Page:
At this point, Jesus spoke up, and what He said left Caiaphas and his cronies in a state of anger and astonishment. According to Luke’s account, Jesus calmly stated, “If I tell you, you won’t believe me. And if I ask you a question, you won’t answer” (Luke 22:67-68 NLT). But Matthew, Mark, and Luke all reveal that Jesus eventually answered the high priest’s question.

I am. And you will see the Son of Man seated in the place of power at God’s right hand and coming on the clouds of heaven.” – Mark 14:62 NLT

With this answer, Caiaphas knew he had hit the jackpot. Jesus had just claimed to be the king of Israel. But not only that, with His declaration, “I am,” Jesus had just claimed to be God. He had just put Himself on equal footing with Yahweh. As experts in the Old Testament Scriptures, these men fully understood the significance of Jesus’ words. They were highly familiar with the book of Exodus and recognized that Jesus was echoing the words that God had spoken when Moses had asked, “If I come to the people of Israel and say to them, ‘The God of your fathers has sent me to you,’ and they ask me, ‘What is his name?’ what shall I say to them?” (Exodus 3:13 ESV).  And God had responded, “I am who I am.” Then He went on to say, “Say this to the people of Israel: ‘I am has sent me to you’” (Exodus 3:14 ESV).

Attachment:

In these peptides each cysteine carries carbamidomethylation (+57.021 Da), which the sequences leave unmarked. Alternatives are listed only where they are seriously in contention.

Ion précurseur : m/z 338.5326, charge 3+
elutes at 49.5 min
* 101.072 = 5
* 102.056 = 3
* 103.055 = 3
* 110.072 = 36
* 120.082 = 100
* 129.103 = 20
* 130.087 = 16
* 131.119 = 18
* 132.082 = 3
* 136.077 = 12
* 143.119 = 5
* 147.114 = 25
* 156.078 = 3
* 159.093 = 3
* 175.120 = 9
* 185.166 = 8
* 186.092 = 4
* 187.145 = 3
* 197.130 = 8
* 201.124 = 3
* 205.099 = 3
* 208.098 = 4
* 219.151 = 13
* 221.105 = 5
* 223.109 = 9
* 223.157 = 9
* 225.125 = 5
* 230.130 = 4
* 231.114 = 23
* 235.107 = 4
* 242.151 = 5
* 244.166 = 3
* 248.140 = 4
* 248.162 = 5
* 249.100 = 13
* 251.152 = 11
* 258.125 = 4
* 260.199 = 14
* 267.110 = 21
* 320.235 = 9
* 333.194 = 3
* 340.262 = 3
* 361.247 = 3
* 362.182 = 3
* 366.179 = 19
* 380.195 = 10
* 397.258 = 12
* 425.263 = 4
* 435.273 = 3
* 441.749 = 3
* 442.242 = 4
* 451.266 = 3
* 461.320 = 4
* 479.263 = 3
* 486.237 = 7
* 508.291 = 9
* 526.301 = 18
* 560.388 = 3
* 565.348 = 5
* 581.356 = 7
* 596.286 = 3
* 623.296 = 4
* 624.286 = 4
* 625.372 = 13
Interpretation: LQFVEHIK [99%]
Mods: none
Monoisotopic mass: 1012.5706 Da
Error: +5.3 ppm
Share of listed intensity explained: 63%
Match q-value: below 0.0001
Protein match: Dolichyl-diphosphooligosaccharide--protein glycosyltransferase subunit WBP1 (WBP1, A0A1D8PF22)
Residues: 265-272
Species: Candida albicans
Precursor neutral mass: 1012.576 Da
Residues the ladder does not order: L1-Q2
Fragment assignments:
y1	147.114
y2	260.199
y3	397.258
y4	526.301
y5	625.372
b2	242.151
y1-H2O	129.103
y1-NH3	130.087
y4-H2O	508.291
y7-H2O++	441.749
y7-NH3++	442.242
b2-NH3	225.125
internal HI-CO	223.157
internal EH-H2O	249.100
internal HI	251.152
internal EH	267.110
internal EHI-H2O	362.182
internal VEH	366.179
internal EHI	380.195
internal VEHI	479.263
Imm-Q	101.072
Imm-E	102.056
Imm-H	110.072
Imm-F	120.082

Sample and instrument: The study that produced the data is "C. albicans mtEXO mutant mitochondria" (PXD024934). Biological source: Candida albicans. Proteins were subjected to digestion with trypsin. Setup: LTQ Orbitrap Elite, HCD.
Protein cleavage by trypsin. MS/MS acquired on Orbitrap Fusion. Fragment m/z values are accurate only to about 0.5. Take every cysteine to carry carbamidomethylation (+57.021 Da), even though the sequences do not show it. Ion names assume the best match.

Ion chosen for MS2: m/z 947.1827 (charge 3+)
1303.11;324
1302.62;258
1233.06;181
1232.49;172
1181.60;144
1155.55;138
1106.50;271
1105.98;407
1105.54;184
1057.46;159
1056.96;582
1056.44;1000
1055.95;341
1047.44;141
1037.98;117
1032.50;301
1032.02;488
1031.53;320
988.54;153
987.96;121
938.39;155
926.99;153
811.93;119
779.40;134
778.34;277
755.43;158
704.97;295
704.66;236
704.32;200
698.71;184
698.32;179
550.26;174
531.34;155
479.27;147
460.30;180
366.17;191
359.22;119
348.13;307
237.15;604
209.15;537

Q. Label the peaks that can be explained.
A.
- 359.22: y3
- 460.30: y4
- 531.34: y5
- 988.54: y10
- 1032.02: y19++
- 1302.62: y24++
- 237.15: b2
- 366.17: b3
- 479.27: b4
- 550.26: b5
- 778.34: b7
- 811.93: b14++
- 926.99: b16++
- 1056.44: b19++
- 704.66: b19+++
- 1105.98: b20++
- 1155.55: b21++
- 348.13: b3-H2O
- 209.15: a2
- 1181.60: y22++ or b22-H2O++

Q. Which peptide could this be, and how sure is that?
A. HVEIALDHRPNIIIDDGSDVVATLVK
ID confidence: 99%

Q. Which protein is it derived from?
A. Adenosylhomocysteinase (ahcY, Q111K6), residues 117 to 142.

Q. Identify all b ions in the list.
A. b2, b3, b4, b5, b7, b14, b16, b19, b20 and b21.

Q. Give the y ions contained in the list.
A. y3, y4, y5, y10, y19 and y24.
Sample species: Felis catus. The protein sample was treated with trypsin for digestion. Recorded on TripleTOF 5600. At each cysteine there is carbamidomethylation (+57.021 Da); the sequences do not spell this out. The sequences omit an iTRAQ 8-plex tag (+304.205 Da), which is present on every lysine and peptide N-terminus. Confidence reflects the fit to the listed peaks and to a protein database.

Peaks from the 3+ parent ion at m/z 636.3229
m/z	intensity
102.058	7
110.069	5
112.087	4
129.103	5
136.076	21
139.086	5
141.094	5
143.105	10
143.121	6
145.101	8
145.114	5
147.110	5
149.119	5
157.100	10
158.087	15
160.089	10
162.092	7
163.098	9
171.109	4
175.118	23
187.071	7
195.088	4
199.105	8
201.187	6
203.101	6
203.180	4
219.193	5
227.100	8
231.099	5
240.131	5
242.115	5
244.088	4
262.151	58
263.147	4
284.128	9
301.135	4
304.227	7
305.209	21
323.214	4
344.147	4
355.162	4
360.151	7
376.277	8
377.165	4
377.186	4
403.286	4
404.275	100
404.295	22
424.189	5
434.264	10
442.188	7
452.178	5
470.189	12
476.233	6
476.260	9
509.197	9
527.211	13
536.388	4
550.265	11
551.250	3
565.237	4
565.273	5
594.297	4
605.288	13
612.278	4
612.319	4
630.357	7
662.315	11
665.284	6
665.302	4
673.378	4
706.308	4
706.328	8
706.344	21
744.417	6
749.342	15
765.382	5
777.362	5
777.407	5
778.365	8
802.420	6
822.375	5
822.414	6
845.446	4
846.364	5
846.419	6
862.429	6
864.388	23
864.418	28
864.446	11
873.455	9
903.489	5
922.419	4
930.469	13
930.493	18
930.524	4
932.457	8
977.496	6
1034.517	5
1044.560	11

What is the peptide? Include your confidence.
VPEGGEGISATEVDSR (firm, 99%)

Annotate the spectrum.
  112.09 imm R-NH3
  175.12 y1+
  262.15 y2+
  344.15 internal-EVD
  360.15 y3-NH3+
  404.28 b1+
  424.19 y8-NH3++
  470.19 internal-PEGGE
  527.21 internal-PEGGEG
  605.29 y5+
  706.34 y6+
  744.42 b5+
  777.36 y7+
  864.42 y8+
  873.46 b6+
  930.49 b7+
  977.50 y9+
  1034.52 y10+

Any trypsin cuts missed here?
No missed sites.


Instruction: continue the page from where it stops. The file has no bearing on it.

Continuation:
Jesus had just claimed to be God. According to the law, He had committed blasphemy. And just to ensure that they had heard Jesus right, Caiaphas asked, “So, are you claiming to be the Son of God?,” and Jesus responded, “You say that I am” (Luke 22:70 NLT). Jesus cleverly accused the high priest of Israel of validating His divinity.

But in a display of over-the-top theatrics, Caiaphas tore his garment as a sign of horror and mourning over this blatant disregard for the holiness of God’s name. Then he shouted to his associates, “Why do we need other witnesses? You have all heard his blasphemy. What is your verdict?” (Mark 14:63-64 NLT). And everyone in the room shouted, “Guilty!…He deserves to die!” (Mark 14:64 NLT).